Sunday, February 11, 2024

What I'm Reading: Black History Month


As I was trying to decide which of my recent reads to spotlight for Black History Month, I said, "Why pick just one?" So here are three titles I've finished this month that look at black life in the early 19th century.

I feel like I need to talk about Incidents in the Life of a Slave Girl first, because it is a first-hand account that is mentioned in both other works. The memoir of Harriet Jacobs exposes the struggles of the enslaved, even those who may not have seemed at first glance to be in a harsh situation. She did not work in fields, was not beaten, and had much of her family around her. However, she was also pursued by her enslaver and manipulated to the extent that, at fifteen, she selected another white man to become her lover and serve as something of a protector. She goes on to tell how she hid in a sparse attic space for YEARS in order to avoid the man who owned her and his amorous advances. It is unfathomable. I think of the discomforts I complain about - the middle seat on an airplane and other minor inconveniences - and I struggle to comprehend what Jacobs endured before finally securing her freedom.

It is much easier to understand why the other two authors mention Harriet Jacobs in their books. Her testimony is powerful and sweeps away some of the comforting lies about slavery told in both the north and the south.

(I listened to Incidents in the Life of a Slave Girl free with Audible Plus.)

One of the most important people in Harriet's life was her grandmother, who was a free woman but was helpless to help Harriet escape beyond hiding her in the attic. In Black Elders, Frederick Knight uses this example and many others to emphasize the value of aged black people in their forced labor communities. Another example is Frederick Douglass, whose grandmother served as substitute for the mother who had been sold away when he was a child. The author provides an astonishing number of individual examples of black elders from the American Revolution through the Civil War and their impact on family, the work force, the church, and politics. While it sometimes feels a little disjointed and repetitive, the sheer number of personal quotes and stories the author has compiled is an impressive accomplishment.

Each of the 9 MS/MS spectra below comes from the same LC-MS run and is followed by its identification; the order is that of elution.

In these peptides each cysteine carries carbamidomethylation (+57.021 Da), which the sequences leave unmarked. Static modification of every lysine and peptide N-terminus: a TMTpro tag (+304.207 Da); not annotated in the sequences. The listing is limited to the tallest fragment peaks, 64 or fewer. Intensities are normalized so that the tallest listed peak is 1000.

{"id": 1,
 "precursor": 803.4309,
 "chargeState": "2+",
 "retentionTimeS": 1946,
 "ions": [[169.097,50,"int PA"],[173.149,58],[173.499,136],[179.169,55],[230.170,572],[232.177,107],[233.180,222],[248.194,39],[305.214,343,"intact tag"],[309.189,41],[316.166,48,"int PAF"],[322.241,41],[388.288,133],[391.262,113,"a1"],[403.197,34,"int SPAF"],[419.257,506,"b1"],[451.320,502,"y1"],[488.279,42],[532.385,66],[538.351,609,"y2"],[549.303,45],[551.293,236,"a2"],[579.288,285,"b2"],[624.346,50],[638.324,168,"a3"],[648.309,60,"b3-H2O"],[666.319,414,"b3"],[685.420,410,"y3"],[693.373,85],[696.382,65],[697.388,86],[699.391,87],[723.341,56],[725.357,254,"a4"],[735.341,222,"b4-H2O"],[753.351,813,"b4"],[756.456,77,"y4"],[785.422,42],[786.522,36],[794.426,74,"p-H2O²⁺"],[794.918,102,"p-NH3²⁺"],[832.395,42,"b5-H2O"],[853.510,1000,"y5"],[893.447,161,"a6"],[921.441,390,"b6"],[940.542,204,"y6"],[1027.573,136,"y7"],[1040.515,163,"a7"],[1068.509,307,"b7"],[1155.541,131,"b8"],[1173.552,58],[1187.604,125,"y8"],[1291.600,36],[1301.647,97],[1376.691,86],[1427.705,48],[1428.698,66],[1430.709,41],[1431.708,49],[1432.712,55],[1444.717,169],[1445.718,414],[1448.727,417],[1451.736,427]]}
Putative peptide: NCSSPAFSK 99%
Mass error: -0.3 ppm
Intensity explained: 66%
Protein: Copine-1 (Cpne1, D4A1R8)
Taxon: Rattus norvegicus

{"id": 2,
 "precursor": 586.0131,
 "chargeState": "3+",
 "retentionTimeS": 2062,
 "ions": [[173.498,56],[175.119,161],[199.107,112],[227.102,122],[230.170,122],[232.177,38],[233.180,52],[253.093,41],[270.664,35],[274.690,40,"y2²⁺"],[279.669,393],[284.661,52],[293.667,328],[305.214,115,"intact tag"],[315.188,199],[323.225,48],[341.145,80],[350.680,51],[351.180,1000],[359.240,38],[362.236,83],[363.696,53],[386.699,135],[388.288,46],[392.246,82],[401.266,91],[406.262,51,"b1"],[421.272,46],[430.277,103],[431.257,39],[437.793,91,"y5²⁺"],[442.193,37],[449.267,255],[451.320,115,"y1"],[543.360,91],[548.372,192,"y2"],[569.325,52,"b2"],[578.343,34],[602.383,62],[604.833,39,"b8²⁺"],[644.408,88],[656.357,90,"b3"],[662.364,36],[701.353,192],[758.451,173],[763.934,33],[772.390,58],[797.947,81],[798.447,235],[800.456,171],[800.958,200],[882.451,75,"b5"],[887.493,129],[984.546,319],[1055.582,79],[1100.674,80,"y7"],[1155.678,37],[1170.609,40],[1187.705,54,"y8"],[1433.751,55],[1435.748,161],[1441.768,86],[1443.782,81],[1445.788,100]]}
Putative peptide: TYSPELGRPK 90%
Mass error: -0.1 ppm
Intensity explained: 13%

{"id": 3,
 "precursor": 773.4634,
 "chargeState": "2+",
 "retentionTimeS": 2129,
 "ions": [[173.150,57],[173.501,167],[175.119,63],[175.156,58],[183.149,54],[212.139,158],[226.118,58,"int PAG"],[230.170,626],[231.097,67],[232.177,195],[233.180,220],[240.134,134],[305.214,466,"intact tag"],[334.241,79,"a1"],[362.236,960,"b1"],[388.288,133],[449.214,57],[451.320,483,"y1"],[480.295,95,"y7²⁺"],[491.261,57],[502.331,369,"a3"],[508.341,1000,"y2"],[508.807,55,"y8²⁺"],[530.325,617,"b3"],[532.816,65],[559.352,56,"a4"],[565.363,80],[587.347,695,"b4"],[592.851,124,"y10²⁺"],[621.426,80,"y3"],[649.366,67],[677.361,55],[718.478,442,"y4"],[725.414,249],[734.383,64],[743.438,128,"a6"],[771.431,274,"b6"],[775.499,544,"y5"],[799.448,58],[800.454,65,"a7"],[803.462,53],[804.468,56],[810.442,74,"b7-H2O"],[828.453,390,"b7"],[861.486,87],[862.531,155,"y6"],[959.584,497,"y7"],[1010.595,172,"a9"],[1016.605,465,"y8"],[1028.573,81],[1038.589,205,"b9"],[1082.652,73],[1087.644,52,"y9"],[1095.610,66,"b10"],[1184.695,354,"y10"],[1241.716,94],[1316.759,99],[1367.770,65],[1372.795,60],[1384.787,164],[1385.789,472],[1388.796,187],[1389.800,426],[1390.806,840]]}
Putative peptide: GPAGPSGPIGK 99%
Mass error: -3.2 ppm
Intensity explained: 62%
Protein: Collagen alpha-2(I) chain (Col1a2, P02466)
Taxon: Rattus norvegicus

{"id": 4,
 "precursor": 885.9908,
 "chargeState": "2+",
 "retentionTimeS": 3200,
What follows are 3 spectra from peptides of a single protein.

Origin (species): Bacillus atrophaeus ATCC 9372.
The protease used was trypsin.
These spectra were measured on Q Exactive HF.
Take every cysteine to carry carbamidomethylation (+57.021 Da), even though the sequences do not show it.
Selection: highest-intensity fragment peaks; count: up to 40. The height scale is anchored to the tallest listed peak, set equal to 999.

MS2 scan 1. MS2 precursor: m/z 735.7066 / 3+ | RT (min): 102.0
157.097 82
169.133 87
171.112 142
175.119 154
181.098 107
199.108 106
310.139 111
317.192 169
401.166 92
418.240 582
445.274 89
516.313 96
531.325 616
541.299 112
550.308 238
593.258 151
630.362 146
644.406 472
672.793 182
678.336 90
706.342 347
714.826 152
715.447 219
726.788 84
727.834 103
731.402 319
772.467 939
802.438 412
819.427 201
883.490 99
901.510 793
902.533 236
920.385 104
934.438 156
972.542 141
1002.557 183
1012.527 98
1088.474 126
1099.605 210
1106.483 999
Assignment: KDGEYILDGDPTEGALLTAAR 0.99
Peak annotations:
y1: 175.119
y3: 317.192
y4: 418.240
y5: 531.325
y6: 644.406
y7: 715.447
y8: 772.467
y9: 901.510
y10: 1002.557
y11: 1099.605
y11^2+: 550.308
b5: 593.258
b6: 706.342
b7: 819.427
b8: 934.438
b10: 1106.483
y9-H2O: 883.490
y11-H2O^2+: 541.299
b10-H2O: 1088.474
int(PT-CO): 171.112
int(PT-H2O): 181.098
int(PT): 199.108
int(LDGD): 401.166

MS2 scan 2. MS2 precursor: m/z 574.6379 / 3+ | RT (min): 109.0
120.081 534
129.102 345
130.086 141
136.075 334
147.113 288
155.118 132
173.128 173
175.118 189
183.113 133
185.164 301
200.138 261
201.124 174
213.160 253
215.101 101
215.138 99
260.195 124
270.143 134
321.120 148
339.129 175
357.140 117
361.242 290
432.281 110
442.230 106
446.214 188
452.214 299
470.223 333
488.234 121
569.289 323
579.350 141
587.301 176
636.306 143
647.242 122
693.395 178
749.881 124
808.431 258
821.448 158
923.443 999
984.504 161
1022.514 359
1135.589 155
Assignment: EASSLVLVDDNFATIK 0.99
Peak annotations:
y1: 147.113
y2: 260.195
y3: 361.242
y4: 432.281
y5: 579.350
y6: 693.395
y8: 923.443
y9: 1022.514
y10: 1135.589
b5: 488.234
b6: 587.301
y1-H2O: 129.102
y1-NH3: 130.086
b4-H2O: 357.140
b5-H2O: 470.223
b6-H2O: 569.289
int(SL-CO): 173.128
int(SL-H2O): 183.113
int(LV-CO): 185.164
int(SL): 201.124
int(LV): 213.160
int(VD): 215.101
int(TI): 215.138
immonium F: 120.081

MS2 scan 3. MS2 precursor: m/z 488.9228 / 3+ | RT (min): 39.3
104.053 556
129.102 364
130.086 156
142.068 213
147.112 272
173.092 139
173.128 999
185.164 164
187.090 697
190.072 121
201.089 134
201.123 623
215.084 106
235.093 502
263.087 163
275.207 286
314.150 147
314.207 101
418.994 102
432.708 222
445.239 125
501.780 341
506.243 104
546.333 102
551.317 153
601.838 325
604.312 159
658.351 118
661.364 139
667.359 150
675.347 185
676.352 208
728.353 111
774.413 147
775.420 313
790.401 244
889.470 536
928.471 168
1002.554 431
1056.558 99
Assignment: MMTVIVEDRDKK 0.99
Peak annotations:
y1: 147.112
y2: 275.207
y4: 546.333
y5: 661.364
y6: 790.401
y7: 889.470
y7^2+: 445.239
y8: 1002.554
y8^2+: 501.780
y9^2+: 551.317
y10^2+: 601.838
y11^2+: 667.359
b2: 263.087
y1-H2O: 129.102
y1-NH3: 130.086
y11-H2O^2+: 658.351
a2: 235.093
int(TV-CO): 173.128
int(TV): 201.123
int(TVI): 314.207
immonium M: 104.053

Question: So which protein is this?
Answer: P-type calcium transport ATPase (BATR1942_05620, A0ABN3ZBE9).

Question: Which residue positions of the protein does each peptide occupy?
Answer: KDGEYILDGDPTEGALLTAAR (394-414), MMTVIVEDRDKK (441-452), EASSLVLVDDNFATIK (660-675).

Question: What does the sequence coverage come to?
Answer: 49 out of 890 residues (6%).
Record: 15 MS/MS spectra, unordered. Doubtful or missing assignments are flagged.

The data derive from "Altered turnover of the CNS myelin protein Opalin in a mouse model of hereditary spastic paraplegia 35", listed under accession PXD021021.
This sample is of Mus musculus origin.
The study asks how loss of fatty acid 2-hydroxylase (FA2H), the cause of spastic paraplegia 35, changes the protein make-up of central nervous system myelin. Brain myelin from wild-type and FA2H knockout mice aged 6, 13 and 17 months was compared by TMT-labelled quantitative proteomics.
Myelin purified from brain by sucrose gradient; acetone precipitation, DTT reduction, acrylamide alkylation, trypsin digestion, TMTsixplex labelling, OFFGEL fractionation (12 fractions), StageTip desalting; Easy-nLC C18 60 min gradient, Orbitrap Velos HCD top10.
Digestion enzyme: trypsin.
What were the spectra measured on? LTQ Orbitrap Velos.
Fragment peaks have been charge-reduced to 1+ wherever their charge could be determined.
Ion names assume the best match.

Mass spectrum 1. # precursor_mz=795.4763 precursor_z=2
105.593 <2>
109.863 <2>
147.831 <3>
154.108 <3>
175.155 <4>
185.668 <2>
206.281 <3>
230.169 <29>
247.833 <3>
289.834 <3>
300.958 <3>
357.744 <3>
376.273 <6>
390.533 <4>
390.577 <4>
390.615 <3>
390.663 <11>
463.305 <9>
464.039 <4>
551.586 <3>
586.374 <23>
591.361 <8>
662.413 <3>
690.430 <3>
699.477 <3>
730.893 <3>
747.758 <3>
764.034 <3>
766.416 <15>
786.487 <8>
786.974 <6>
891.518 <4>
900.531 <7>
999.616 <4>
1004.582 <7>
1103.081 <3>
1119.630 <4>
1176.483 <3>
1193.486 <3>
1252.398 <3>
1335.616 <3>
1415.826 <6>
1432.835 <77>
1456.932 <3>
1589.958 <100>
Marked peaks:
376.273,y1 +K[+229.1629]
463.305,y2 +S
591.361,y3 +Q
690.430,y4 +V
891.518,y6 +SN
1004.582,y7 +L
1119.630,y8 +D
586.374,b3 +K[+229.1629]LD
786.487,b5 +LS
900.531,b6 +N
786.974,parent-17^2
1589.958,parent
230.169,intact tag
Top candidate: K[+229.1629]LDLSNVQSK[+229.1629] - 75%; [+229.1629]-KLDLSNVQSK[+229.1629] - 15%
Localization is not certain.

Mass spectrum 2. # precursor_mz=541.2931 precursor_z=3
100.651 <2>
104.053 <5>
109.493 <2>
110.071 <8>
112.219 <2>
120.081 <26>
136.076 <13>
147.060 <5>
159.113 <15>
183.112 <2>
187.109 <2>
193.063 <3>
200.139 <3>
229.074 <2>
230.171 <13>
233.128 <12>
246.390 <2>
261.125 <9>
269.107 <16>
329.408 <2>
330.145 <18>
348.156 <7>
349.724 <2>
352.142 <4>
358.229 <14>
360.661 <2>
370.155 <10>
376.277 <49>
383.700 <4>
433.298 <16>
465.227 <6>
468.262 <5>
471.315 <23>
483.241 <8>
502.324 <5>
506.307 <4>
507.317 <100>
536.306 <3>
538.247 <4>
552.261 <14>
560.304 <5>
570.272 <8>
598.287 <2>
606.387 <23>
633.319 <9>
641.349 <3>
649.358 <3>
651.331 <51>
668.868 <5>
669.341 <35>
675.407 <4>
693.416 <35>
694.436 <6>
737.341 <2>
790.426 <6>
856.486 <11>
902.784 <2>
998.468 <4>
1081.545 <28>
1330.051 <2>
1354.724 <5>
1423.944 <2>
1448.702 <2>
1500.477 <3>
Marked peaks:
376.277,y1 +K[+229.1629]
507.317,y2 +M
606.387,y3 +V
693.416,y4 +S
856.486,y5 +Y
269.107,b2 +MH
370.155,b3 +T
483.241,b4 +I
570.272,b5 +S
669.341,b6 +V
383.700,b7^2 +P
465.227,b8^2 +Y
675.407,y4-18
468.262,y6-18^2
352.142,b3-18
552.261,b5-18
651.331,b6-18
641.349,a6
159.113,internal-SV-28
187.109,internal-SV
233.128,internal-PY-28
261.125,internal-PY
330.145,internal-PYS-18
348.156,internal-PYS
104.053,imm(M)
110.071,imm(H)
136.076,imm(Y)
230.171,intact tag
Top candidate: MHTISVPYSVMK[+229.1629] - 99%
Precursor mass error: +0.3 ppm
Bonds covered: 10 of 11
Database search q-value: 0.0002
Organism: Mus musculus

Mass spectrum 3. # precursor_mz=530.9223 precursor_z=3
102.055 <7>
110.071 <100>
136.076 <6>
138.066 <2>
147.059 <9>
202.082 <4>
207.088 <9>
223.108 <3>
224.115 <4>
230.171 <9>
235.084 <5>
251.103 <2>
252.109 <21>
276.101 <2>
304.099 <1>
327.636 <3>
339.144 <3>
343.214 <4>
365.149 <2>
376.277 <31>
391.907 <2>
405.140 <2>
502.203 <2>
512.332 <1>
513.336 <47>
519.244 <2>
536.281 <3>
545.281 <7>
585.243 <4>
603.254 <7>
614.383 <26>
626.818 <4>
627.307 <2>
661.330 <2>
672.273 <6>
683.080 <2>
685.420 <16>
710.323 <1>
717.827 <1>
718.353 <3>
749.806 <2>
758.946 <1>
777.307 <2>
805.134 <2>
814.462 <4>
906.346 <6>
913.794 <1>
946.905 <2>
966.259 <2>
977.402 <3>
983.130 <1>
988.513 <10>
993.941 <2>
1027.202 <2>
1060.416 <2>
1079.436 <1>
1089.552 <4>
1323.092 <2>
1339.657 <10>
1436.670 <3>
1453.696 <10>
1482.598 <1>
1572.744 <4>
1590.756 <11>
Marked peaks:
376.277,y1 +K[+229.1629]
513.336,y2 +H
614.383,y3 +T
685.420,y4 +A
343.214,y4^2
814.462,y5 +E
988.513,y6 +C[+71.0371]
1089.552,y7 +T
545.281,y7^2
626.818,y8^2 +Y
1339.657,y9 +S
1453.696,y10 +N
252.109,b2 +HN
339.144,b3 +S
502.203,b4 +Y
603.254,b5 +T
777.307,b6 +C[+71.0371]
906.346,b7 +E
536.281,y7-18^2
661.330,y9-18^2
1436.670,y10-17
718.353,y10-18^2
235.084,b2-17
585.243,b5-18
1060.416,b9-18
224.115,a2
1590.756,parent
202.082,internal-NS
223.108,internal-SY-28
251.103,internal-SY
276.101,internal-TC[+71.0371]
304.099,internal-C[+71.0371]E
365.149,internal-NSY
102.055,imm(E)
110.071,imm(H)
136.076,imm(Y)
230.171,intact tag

I had hoped for a more in-depth look at the black family in this book and how the situations they were placed in caused the creation of non-biological family units. There are some individual examples of this taking place, but not the broader look at how it impacted (and still impacts) black culture that I was looking for. The author does include many examples of hardship and injustice endured by black elders and their perseverance to serve as honored members of their communities.

One thing that will stay with me from this book was the author's habit of calling plantations forced labor camps. While this is accurate, it is not a term I had applied in this situation. It was a powerful way to strip away any romanticism of the southern plantation lifestyle. This and some of the little-known people Knight mentions were thought provoking and effective in helping readers consider our history from a point-of-view perhaps not previously considered.

(I received my copy of Black Elders: The Meaning of Age in American Slavery and Freedom free through the publisher and NetGalley. Opinions are my own.)

Bound for Canaan: The Underground Railroad and the War for the Soul of America was my favorite of these books, partly because it was most useful for a writing project I am considering. I started out with a library copy and ended up purchasing my own so that I could mark it up and use it for future reference. If you are interested in the Underground Railroad beyond the vague mention that it received in high school history, pick up this book. I was constantly amazed by the testimonies and statistics compiled. It's one of those books that make you realize just how much you don't know.

Some of these facts seemed obvious after reading them, such as the fact that 80% of freedom seekers to the north came from border states. The enslaved in the deep south had little hope and were unlikely to possess any knowledge of where to go if they could escape and travel the many miles to a free state. It's sad and awful and I had never thought about it, but it also makes sense. It added a dimension to the terrible fear of being sold to the deep south.

There's a lot of information here and a lot of people to keep track of, which seems to frustrate some readers, but this book is worth the effort. It tells the story of the Underground Railroad in a comprehensive way, going into great detail about freedom seekers and those who helped them where such historical information is available while stripping away any romantic ideas readers may have of how easy or common escape really was. It was humbling to read about so many people - men and women, black and white - who sacrificed so much to stand up to the horrific slaveholding power. The testimonies are stirring enough to make one wonder, "Would I have the courage to do the same?" I see this book becoming a much-used resource in my research library.

I have a few more books related to the Underground Railroad and America's Civil War on my TBR, so let me know if those are something you'd like to see featured more here. What are you reading for Black History Month?

See more of what I'm reading on Goodreads or what I have reviewed here. I love to talk about books! Let me know what you're reading too. 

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